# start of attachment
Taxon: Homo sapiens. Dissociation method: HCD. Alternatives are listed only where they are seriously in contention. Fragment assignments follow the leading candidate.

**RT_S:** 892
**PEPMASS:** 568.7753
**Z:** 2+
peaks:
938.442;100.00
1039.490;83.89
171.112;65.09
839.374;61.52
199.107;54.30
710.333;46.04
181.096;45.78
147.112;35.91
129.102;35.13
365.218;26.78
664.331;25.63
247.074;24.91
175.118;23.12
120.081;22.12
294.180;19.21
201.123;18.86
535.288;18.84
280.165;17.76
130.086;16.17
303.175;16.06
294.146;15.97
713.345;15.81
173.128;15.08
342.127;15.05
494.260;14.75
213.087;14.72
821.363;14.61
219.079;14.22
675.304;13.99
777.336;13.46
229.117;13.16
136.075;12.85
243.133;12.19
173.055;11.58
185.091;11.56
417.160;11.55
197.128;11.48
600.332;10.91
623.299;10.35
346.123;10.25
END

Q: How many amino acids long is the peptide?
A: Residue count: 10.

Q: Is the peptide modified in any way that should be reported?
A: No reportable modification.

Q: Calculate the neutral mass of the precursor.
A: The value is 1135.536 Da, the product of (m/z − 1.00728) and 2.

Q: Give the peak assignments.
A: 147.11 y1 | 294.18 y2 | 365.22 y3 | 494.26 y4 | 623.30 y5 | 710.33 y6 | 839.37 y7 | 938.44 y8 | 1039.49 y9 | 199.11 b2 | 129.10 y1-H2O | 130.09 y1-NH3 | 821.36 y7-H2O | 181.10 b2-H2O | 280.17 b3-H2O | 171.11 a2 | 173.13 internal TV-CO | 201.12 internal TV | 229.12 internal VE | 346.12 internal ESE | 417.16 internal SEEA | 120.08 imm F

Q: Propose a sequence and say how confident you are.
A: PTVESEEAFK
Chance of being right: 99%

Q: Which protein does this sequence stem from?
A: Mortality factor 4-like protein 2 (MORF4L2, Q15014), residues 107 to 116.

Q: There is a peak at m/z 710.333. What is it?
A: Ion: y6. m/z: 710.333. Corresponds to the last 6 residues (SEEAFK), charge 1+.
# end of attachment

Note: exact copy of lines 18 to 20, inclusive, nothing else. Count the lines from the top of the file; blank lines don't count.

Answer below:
175.118;23.12
120.081;22.12
294.180;19.21